Thursday, October 28, 2021

A Mixed Reaction from Transport and Logistics to the Autumn Budget

And Nothing for the Environmentalists as COP26 Opens
Shipping News Feature

UK – It seems politicians have given up the secrecy regarding important national announcements and switched from leaking information to simply announcing various policies before they become officially in place. And so it was with the Autumn Budget with many of the big issues already known to the press and public.

So with most of the the big ticket items already in the public domain when the Chancellor rose to speak, how have the relevant sectors of the logistics industry reacted to those lesser known issues affecting them directly? The comments from the British International Freight Association (BIFA) are a fairly typical mix, with praise, doubt and criticism in fairly equal measures. Robert Keen, Director General, commented:

“We welcome the news that the planned increase in fuel duty has been scrapped, and also welcome the further funding for apprenticeships and training, as we encourage our members to recruit youngsters into the sector.

“If the increased budget that the Department for International Trade will see over the next few years does indeed support UK business to take full advantage of trade opportunities and improve the UK’s exports that will be positive news for our members that facilitate the movement of much of the country’s visible trade.

“The commitment of £180 million to build a UK Single Trade Window, to reduce trade costs by digitally streamlining trader interactions with border agencies, will also be welcomed by our members that have to deal with those myriad agencies, especially if it helps reduce the duplication of work that takes place at present.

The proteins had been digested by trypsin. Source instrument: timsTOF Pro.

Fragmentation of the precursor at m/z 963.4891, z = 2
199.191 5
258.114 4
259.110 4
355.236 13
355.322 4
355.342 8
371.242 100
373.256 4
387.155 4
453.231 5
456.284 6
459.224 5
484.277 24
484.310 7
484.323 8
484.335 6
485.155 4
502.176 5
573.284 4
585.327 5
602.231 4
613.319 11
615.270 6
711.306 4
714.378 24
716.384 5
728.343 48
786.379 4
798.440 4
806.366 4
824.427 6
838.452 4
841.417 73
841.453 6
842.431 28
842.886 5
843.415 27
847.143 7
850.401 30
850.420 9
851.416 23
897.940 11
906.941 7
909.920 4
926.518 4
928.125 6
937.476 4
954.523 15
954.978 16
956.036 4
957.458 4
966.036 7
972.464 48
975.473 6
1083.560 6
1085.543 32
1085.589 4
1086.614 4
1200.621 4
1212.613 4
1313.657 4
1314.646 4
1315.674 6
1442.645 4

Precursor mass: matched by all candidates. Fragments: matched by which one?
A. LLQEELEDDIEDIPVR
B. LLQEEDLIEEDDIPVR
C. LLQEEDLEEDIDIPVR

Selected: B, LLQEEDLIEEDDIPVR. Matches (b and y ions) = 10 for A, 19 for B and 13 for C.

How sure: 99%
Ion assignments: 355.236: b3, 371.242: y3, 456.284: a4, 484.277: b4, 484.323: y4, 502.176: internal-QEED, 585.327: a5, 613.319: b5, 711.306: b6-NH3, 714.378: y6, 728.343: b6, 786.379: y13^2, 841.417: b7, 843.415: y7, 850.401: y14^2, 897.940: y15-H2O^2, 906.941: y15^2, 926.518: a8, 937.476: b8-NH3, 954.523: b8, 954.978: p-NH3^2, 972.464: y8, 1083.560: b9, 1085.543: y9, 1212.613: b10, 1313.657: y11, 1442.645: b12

“The additional finance for the three years to 2024-25 to complete the delivery of critical customs IT, including the new Customs Declaration Service (CDS) that is replacing CHIEF, recognises the challenges that design and implementation programme still faces.

“[However] our members and the customers they serve remain concerned about the potential impact of the transition from CHIEF to CDS, as well as the timetable for the implementation of the Border Operating Model on their activities at the UK border and elsewhere in the supply chains that they manage.

“The promise to consult businesses on customs processes, the intermediaries market and transit facilitation to ensure that government and industry can work in partnership together to deliver a world class customs regime is also welcome. We hope that promise is not just spin and look forward to active engagement.”

For its part Logistics UK takes an unusual line, claiming the continued freeze on fuel duty will assist the logistics sector in its move to decarbonisation by 2050. Elizabeth de Jong, the organisation’s policy director explains her organisation’s belief that the announcement will enable businesses to make the switch to alternatively fuelled vehicles more smoothly.